Thursday, 11 February 2016

M31, the Andromeda Galaxy

The Andromeda galaxy is the nearest major galaxy to our own and it's actually the largest in our local group of galaxies, which contains the also famous Triangulum galaxy (M33) and at least 44 other, smaller members. Recent studies show quite different results but we can assume that the Andromeda galaxy is easily more than 50% larger than the Milky Way and that it contains a lot more stars too. It's 220.000 lightyears across, twice as much as our own galaxy, and that still isn't big at all if you compare it to some of the giant galaxies out there. 

If you look up at the autumn sky you can't actually miss it since it's certainly visible to the naked eye, unless you're observing from a city centre. It's easy to find, just above Mirach (B├Ęta Andromedae) and if you've got a pair of binoculars you may even see two of its companions: M32 (to the left on my sketch) and M110 (a bit further out to the right). Both are mini-galaxies that accompany their master, much like the Magellanic Clouds, which can be seen on the southern hemisphere, are dwarf-galaxies that accompany ours. The distance of this galaxy system is estimated at 2,5 million lightyears and this brings me to an interesting thought. 2,5 million lightyears means that light, with its formidable speed, needs 2,5 million years to travel from the Andromeda galaxy to us. As a consequence we don't see the galaxy as it is now, but as it was 2,5 million years ago. Yes! The image of it that has reached us today actually left the galaxy when the first humanoids appeared on the African plains! We haven't got a clue what the Andromeda galaxy, or by extension any other star or object in the night's sky, looks like today. For as far as we know, it may already have blown up! Of course, a galaxy the size that it is doesn't disappear overnight and we can rest assured that it's probably still there. However, some other stars or objects may have disappeared, or appeared without us knowing it. We can only wait until the light from those events has eventually reached us.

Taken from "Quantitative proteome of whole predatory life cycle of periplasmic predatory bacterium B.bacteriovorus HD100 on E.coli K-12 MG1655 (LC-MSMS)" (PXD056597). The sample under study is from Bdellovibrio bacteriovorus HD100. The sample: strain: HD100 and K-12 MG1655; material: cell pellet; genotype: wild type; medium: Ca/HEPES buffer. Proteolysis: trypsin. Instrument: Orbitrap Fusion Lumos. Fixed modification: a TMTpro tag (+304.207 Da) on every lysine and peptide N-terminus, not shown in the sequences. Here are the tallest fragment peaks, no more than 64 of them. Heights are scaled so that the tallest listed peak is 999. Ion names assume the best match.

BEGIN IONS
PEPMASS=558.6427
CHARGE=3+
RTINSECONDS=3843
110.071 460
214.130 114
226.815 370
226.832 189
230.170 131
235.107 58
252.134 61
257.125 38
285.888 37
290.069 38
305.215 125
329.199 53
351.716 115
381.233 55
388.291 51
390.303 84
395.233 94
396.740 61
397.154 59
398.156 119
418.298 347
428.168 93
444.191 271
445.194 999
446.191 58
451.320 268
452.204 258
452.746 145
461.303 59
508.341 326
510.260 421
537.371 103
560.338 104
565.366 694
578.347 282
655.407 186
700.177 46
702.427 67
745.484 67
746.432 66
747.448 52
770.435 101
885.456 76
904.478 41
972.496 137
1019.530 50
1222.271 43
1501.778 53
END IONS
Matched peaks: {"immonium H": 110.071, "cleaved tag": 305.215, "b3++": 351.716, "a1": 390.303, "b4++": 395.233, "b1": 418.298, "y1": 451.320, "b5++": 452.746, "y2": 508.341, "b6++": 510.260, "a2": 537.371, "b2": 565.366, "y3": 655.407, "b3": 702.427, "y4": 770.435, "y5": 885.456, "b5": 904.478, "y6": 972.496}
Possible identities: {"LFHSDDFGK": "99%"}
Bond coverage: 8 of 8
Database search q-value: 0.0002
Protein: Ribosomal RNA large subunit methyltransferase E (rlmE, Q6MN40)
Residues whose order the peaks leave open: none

In summary, looking at the night's sky actually means looking into the past, because everything that you see doesn't exist anymore as it is today. The closest star, Proxima Centauri, is only 4,3 lightyears away so we see it as it was 4 years ago. But the further we look into the universe, the further we look back into time. Isn't that exciting?

Another interesting thing is that the Andromeda galaxy's heading towards us. It's expected to collide with ours within 3,75 billion years. That's still a lot of time and that doesn't necessarily mean that some star's going to crash into us. Most of the space in a galaxy is absolutely void (think of the distances between us and the closest stars) and therefore collisions are highly unlikely. Most probably, as is the case with other colliding galaxies, the two will simply merge through gravity into a single, giant galaxy.     

I know that my observation seems a bit out of season. But the Andromeda galaxy happened to be at a very comfortable altitude above the horizon for my binoculars so I couldn't resist it. There was a fair bit of wind which gave me some trouble but the sky's transparency was excellent. I immediately noticed the dark dustlane on the right and the two companions just leapt out at me. Mind you, the stars you see, also the ones "within" the galaxy, are much closer to us as they all belong to our own. A galaxy's so far away that it's impossible to distinguish any individual stars in it, at least not with an amateur telescope. 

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